A Job for Life

Even though, as the children grow older the instances of head lice infestation get fewer, the fear never quite leaves you. If my son so much as puts an index finger to the back of his neck for an innocent scratch, I’m onto him, perusing his parting like a rapt gibbon. Which of course, he hates.There can be little worse than the ignominy of having your mum nit check your best Justin Bieber barnet, especially when you are taller than her. And she makes you bend down.

Meanwhile with my teenage girls, we can be having a perfectly easy going hair related conversation about, I don’t know say, Charles Worthington versus John Frieda and who would win in a wrestling match, but if I casually drop the subject of a quick head check into the ring, doors are slammed harder than lycra bums on a smack down.

The mounting superfluity of my role as nit finder general, ergo caring parent, is evident in the handful of conditioner smeared tissues that mysteriously appear in the bathroom swing top, or I’ll find my best steel comb forlorn on the side of the shower. While I’m sad that my babes will soon no longer need me to de-flea them, I am relieved that one of the longest, most trying episodes of parenthood is nearly done.

So there I was drying off after a nice peaceful, childless swim the other day, grateful that when one of the toddlers roaming the changing room while their mums chatted distractedly caught his finger in the locker door he was smashing open and shut over and over again, it wasn’t my responsibility. Turning to the big mirror with happy impunity, a small boy screaming in the background of my reflection, I began to brush my wet hair when all of a sudden something small and insect-like fell onto the mottled formica counter in front of me.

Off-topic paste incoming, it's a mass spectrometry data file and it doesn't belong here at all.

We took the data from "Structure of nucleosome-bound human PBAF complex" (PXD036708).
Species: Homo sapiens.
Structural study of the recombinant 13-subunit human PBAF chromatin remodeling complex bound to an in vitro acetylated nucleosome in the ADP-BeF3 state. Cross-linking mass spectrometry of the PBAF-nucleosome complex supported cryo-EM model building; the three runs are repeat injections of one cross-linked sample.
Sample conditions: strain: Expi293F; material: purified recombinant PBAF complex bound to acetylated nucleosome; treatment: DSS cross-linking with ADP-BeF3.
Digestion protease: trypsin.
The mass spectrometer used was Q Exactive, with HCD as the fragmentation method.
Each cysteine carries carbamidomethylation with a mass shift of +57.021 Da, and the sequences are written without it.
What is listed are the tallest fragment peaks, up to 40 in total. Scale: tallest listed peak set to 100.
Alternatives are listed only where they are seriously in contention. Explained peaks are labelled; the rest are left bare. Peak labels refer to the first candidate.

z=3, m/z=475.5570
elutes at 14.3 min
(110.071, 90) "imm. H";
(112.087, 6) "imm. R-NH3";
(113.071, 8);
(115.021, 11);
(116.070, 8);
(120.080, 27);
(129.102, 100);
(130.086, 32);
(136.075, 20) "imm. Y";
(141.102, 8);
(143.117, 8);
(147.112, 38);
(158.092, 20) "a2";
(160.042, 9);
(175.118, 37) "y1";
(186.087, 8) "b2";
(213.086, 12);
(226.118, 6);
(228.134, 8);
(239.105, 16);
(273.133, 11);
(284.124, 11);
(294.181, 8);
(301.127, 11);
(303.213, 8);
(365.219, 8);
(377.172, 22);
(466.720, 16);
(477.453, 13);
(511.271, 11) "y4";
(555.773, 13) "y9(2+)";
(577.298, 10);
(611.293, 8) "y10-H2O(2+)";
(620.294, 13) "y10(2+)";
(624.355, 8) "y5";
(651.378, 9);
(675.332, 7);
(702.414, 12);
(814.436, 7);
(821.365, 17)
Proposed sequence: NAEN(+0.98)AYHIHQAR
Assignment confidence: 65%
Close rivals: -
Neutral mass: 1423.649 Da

With suspiciously approriate timing, my near-sight has begun to waver as my parental usefulness diminishes but as I squinted, I wasn’t convinced that I hadn’t dislodged a hitchiking louse. Afterall, I only discovered I had nits one summer in France when I innocently combed my hair out over a broad, white glossed window ledge while enjoying the view, only to look down and find three insects looking dazed on the paintwork.

Self-consciously, I glanced over my shoulder at the toddler being comforted by a surfeit of concerned mums (certain locker doors having been closed long after the horse had bolted) before finding a tissue, licking it to ensure adhesion (yuck) and smothering the errant creature. I then smuggled the thing into my cardigan (that word alone describes my transformation into middle, ahem, age) pocket to scrutinise later. I left the sports centre in haste.

Later, in the privacy of my own well-lit living room, heart pumping, prescribed reading glasses plonked on my nose, I carefully opened up the tissue. There nestled in the bleached Kleenex fibres, was the unmistakeable menacing presence of, a speck of navy lint. The same colour as the aforementioned cardi. Safely transported all the way from Crystal Palace. Nerk.

But like I said, the fear never leaves you. And while my kids may no longer require my comb-wielding services, I am an expert aunty to a three year old and an eight year old, prime infestation territory. Further more, with the publication of The Little Book of Nits by Bloomsbury on May 24th, I like to think that I can still be of use in spreading the word. Also available for weddings and Bar Mitzvahs…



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